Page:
Between Jacobs and Vigil's contributions, plus money from race organizers, Bettin said there "wasn't a net loss" for the city.

Bettin said that on June 26, Escondido made a $200,000 "letter of commitment" to race organizers to host a 2010 stage.

Regarding the race now skipping Escondido, Bettin said, "It's kind of good news, bad news. It's bad news because we lost an event with a lot of visibility. To a much smaller degree, (it's good news because) we don't have to worry about raising that kind of money."

Jacobs, an avid cyclist who had raced at Ironman Hawaii three times, said he would have been willing to financially support the race again next year.

A San Diego North Convention & Visitors Bureau spokesperson said the event accounted for 2,000 booked hotel room nights.

It was a huge economic boost for the whole community," said Debra Rosen, president and CEO of the San Diego North Chamber of Commerce. "It put Escondido on the map. There was just no negative to it. It was all positive."

Said Lisa Grumel, co-owner of Vincent's restaurant in Escondido, "I'm disappointed it won't be returning. It brought so much energy to Escondido."

Robin Bettin, Escondido's assistant director of community services, offers a rather conservative synopsis of what will be lost while offering an overly-"rosey" and questionable synopsis of what will be gained by Tour de California's decision to bypass San Diego in 2010.

Bettin tells UT reporter that, “It's kind of good news, bad news. It's bad news because we lost an event with a lot of visibility. To a much smaller degree, (it's good news because) we don't have to worry about raising that kind of money.”

'Visibility'? It seems that a lot more than just 'visibility' will be lost.

What will be lost is the opportunity for nearly 300,000 people to come together, to do something active at an exceptional "Tour de France"-like pro-bike social event in our very own San Diego county. In addition, what will also be lost is a significant degree of local economic generation; 2,000 people booked hotel rooms in Escondido for Tour de California earlier this year. The room fees that would have generated economic stimulation, including the money those visitors would have been spent on food and other goods, will be lost.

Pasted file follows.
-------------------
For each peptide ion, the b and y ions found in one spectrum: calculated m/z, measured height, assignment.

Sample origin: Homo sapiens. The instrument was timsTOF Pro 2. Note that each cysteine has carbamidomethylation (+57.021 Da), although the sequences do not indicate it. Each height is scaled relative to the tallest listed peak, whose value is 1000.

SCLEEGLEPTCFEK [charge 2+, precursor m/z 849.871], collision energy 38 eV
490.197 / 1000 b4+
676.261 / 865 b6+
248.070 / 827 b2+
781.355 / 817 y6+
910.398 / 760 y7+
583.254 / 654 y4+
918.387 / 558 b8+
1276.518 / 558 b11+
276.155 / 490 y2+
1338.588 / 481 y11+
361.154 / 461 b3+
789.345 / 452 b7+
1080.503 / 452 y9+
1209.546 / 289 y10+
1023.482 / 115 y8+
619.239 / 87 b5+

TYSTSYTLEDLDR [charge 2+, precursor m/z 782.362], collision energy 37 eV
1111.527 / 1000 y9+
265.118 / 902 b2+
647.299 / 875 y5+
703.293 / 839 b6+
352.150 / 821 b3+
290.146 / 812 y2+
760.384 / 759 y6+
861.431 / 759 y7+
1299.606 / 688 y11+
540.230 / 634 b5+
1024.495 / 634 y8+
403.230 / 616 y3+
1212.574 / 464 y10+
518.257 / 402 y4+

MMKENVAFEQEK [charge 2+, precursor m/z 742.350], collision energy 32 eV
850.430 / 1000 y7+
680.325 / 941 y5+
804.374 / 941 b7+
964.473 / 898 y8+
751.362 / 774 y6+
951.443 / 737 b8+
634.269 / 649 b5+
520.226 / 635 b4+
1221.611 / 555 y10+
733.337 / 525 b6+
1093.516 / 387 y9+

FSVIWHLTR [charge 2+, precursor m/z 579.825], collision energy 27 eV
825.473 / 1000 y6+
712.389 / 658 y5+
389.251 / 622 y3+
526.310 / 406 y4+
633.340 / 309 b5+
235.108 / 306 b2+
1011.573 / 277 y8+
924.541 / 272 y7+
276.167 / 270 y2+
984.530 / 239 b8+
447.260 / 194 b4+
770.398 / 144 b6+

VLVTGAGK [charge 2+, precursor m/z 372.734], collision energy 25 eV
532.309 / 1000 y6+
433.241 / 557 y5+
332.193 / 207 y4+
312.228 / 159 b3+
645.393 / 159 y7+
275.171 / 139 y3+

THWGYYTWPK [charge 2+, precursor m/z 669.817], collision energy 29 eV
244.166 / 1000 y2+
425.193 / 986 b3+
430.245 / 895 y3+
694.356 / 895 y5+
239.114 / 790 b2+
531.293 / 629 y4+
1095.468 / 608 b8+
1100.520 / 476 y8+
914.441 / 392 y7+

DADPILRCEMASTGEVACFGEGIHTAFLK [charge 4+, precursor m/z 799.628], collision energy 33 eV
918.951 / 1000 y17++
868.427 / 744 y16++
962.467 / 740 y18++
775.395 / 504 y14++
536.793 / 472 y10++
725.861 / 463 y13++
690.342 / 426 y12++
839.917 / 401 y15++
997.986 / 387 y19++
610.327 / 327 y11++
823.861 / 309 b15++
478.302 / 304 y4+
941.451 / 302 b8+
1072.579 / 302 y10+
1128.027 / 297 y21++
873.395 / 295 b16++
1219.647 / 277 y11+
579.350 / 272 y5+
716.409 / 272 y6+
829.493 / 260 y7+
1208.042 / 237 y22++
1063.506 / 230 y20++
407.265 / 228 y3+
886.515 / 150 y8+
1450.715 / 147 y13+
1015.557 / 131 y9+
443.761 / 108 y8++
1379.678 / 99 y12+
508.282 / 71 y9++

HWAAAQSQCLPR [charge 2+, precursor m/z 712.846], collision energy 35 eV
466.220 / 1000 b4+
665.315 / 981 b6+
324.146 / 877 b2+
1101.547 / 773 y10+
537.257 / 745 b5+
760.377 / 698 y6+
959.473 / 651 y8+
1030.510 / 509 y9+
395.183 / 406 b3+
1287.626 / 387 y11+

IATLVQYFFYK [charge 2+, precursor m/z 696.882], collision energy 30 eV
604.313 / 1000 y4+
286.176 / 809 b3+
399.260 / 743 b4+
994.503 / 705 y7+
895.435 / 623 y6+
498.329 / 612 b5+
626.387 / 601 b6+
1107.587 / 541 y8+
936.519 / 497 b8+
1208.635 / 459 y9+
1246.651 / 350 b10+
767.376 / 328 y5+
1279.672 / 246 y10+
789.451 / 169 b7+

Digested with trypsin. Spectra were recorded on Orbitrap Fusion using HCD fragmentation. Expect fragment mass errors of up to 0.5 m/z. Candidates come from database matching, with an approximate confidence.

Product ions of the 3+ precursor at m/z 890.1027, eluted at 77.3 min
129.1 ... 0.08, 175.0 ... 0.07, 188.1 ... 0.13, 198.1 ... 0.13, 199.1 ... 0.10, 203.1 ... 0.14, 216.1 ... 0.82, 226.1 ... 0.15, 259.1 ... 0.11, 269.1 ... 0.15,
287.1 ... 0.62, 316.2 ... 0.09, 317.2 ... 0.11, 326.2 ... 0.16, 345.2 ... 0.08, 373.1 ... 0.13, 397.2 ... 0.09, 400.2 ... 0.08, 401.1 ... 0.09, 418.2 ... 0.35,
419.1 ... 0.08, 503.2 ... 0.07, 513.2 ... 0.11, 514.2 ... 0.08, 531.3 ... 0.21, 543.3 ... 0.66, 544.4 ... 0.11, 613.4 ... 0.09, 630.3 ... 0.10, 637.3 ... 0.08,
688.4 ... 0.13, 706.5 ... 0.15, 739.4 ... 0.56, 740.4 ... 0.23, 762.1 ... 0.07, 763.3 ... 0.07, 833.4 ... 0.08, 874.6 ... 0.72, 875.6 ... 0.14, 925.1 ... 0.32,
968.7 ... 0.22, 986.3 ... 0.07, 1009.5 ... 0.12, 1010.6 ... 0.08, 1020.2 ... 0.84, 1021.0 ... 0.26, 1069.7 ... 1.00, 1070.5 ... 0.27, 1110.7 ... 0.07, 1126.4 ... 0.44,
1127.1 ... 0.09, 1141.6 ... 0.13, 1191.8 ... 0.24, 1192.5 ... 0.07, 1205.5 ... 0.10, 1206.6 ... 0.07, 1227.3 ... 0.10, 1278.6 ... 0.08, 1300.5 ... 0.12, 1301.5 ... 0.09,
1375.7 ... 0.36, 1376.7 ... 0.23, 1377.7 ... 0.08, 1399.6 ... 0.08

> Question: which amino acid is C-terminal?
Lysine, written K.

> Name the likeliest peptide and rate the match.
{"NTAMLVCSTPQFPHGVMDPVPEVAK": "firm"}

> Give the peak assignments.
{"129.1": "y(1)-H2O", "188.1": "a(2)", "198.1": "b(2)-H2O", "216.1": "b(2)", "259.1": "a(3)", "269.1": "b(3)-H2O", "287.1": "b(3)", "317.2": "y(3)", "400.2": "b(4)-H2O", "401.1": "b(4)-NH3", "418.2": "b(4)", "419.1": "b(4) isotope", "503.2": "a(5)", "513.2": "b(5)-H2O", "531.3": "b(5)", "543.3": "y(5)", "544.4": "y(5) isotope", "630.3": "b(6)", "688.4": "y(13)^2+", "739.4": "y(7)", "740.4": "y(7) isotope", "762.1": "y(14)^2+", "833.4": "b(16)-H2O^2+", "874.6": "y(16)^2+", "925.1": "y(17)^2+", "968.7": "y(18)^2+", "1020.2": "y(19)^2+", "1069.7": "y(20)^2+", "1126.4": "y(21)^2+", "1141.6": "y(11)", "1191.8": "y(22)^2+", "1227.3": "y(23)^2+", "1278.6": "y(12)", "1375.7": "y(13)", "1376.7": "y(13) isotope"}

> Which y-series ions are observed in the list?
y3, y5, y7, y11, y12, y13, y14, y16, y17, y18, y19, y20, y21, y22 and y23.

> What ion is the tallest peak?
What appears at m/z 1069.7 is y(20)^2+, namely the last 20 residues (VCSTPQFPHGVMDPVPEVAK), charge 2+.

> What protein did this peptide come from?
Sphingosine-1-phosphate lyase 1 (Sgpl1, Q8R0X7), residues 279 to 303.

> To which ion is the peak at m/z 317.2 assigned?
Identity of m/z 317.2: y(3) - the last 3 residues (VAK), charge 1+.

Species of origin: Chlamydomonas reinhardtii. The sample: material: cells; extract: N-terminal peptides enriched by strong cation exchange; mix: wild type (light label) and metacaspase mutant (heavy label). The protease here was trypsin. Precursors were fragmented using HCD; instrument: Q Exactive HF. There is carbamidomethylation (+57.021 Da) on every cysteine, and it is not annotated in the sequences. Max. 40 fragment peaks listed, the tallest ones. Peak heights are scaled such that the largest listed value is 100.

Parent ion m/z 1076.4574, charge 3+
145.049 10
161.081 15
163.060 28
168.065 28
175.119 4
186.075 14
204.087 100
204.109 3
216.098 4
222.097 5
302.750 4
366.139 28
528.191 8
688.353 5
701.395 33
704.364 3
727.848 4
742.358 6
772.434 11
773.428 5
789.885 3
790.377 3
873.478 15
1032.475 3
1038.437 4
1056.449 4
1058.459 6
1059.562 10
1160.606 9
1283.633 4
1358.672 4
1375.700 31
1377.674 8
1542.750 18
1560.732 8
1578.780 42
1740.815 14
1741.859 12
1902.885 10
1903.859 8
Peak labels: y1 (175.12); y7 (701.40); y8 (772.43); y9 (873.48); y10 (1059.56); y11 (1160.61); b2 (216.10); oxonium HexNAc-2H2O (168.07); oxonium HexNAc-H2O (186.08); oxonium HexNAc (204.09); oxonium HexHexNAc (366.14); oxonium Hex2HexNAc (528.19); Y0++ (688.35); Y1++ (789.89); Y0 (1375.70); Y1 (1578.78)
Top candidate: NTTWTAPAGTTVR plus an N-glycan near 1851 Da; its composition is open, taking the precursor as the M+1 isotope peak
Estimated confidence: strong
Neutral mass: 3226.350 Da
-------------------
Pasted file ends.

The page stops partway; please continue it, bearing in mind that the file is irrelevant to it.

Actually, the visibility is increasing in one way--it's visible to San Diego, California, and U.S. cyclists and cycling enthusiasts that San Diego officials dropped the ball on the Tour of California bicycle race.

San Diego should be a mainstay of the Tour of California race and local officials should work harder and negotiate more firmly to make sure that it is.

Mr. Messick's statements shed new light on the inefficiencies of San Diego's historically troubled bureaucracy.

This synopsis was originally posted at Bic Control.

Some SDUT commenters, are calling for an investigation into who exactly dropped the ball on this issue.

Report from North Coast Highway 101 Streetscape Project

Kate, our reader in Encinitas attended the most recent North Coast Highway 101 Streetscape Project and sent us this update:

This presentation was a really tight, succinct presentation that gave great detail along the entire 2 mile stretch between La Costa and Encinitas Boulevard. The presentation compared the new Alternate 5 with the Alternate 4A (newly modified from 4) big picture items:

  • 3 versus 4 lanes
  • Roundabout
  • Reverse angle parking

The goals for all have always been a balance of use in the right of way - an approximate width of 90 feet - for a walkable stretch with slower traffic. Additional parking plus the community demands for tree canopy, sustainable design, fixed drainage in a walkable and bike friendly streetscape. The 4A was the best balance of all users and 5 placed the emphasis on motor vehicles. The Leucadia Blog has some good summary points on the streetscape project, though again I caution that this is an unmediated blog with anonymous comments veering often into personal attack, rude and uninformed opinions.